It’s like a prison here, Capricci etched by Piranesi Vast intricate labyrinth, Every expansively sighted avenue and square Leads onto a oppressively narrow blind alley, The burgeoning promise of live beginnings Turning into an inexorable dead ends, Away from the press of crowds, abandonment, A series of solitary cells conterminous with the world.
In my post on the enigmatic French architect Jean-Jacques Lequeu I mentioned two other Utopian revolutionary Neoclassical architects whose visions remained largely on paper, Étienne-Louis Boullée and Claude-Nicholas Ledoux. As both architects produced interesting work in their own right and help situate Lequeu in the correct historical, intellectual and aesthetic context I felt follow up posts were necessary, starting with the originator of visionary architecture, Étienne-Louis Boullée.
Born in 1728, Boullée reacted against the frivolous decadence of the Rococo by returning to Classical forms (hence Neoclassicism), removing all unnecessary ornamentation and developing an abstract geometric style. Boullée stated that regularity, symmetry and variety were the golden rules of architecture. Another defining feature of Boullée’s projected work was it monumentalism, designed to invoke the sublime.
Boullée’s most famous work is the Cenotaph for Newton, a gargantuan monument consisting of a sphere taller than the Great Pyramid, to the idol of the Enlightenment. He also planned other Cenotaphs and tombs.
Peter Greenaway’s 1987 film The Belly of an Architect centers on an American architect staging an exhibition in Rome on Boullée. At one point a character remarks that Boullée’s work seems like a vision of Hell and I have to agree, though Boullée remains something of a hero of the Age of Reason.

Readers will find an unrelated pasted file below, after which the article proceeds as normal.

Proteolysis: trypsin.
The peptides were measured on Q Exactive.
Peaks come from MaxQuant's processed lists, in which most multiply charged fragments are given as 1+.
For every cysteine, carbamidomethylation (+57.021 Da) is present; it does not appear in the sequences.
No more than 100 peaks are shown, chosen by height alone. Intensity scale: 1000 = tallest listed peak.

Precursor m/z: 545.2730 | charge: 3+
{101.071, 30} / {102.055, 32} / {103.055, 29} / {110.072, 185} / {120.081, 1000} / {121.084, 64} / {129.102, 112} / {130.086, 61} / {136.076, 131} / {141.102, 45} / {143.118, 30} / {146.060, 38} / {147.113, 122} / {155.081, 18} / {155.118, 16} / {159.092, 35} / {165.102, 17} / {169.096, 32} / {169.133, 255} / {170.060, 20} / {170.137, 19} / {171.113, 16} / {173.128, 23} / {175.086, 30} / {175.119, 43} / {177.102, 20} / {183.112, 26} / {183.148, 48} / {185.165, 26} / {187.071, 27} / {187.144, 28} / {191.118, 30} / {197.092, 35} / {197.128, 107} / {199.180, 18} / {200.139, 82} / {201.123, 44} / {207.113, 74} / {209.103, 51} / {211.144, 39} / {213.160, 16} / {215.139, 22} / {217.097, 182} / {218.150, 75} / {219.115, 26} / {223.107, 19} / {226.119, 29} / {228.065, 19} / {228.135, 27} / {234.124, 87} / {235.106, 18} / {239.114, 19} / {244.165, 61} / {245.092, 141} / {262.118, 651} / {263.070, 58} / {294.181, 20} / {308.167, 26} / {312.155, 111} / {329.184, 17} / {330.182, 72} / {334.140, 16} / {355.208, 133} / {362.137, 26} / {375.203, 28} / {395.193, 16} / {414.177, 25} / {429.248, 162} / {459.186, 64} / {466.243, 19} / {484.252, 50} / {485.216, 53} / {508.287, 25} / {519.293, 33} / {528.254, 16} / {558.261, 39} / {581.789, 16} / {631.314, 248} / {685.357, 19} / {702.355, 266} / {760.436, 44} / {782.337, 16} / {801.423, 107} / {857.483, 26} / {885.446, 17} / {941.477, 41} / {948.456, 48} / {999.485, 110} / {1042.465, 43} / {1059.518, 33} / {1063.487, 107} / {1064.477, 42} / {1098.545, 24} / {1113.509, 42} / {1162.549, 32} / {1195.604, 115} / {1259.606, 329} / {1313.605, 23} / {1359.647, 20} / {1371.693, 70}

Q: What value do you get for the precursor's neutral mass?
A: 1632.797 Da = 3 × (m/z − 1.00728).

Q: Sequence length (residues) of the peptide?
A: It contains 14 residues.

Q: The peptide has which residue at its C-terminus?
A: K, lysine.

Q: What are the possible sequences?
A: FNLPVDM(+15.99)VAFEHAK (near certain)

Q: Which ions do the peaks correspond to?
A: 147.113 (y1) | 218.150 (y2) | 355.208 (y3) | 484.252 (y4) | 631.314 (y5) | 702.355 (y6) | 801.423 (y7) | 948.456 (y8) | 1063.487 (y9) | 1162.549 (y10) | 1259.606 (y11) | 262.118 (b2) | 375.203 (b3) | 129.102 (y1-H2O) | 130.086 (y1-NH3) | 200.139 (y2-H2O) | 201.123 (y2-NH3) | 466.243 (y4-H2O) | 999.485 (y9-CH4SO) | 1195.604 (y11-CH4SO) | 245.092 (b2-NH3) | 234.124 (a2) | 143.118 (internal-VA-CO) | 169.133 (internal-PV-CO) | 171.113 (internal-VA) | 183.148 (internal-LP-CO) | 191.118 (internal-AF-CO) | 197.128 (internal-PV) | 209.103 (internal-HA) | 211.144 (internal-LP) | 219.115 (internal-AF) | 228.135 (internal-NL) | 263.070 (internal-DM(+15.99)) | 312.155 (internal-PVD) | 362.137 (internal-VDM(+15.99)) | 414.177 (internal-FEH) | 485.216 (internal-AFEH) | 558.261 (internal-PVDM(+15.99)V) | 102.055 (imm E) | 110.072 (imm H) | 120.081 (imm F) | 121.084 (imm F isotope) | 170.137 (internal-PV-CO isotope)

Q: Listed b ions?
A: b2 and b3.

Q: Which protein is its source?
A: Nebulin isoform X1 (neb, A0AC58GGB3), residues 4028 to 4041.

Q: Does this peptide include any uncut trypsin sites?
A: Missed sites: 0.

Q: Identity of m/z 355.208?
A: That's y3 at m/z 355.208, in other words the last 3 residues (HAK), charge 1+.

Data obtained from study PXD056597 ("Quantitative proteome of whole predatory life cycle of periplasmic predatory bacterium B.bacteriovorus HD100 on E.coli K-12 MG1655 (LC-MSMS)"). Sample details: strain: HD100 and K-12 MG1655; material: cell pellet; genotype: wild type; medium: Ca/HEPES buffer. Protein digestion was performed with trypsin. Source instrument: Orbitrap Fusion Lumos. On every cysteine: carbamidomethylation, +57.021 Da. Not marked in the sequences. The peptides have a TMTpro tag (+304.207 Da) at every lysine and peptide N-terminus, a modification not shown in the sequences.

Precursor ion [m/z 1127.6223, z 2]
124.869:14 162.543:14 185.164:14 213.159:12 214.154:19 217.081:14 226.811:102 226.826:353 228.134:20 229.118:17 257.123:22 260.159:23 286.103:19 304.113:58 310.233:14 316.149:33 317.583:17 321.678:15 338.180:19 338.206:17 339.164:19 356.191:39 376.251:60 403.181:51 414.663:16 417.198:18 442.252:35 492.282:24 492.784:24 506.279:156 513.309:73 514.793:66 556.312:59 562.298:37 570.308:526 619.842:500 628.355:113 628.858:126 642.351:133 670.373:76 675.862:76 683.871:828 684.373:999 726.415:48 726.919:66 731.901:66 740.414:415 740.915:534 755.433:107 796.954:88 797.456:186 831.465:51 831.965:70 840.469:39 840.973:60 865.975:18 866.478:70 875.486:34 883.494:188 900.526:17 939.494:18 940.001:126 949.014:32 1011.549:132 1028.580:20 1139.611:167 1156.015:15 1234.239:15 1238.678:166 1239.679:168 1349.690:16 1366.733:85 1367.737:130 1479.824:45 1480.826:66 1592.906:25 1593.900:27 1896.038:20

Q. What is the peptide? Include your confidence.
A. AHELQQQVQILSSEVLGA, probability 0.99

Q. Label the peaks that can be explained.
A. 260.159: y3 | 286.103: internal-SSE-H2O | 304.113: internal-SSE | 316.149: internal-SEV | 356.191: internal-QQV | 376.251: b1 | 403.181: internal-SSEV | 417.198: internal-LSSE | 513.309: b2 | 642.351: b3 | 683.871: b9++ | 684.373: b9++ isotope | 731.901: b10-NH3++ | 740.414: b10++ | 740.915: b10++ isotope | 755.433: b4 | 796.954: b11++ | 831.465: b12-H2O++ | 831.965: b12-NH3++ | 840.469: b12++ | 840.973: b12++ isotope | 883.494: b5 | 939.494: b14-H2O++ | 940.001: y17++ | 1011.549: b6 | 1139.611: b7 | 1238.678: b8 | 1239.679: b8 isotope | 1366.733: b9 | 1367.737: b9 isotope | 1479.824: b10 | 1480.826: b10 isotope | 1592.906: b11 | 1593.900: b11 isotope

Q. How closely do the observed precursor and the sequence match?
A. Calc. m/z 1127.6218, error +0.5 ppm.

Below are images of planned projects, including the Cenotaph for Newton, and two pieces of music from The Belly of an Architect.
In the mid-eighteenth century, the would be Venetian architect, etcher of Roman views and manufacturer of hybrid artefacts, Giovanni Battista Piranesi, produced a remarkable series of prints entitled Carceri d’invenzione (Imaginary Prisons). The Imaginary Prisons can be classed as capricci, architectural fantasies, however these astounding visions would have an impact far beyond the narrow limits of this particular genre.
The first plate of fourteen prints was published between 1745-1750 and later revised with two additional etchings in 1761. It’s most obvious and immediate influence was upon the craze for the Gothic novel that swept throughout Europe in the late 18th Century. The Prisons would also exercise a considerable hold upon the imagination of the English Romantics. Not only do we find the two original gentleman junkies, Thomas De Quincey and Samuel Coleridge, discussing Piranesi at length in De Quincey’s classic autobiography and drug memoir, Confessions of an English Opium Eater, but De Quincey’s entire writing style can be seen as an attempt to replicate Piranesi within literature. Critics have found echoes of the Prisons in the works of Byron, Shelley and Victor Hugo.
In the 20th Century, the Surrealists saw in the Imaginary Prisons a visual metaphor of the mind and hailed them as an important precursor of their own explorations of the unconscious. Aldous Huxley linked Piranesi to Kafka and certainly such stories as In the Penal Colony seem to be set in the world of the Prisons.
In the visual arts Piranesi direct heir was M.C Escher, complete with paradoxical geometry and labyrinthine structures that offer a vertiginous glimpse of an infinity that may well also be infernal. For the most terrifying aspect of Piranesi’s Imaginary Prisons, is the suggestion, re-enforced by the fact that we are only seeing a section of the whole and that the buildings are never fully enclosed, that the portrayed Prison is conterminous with the world, or indeed the universe.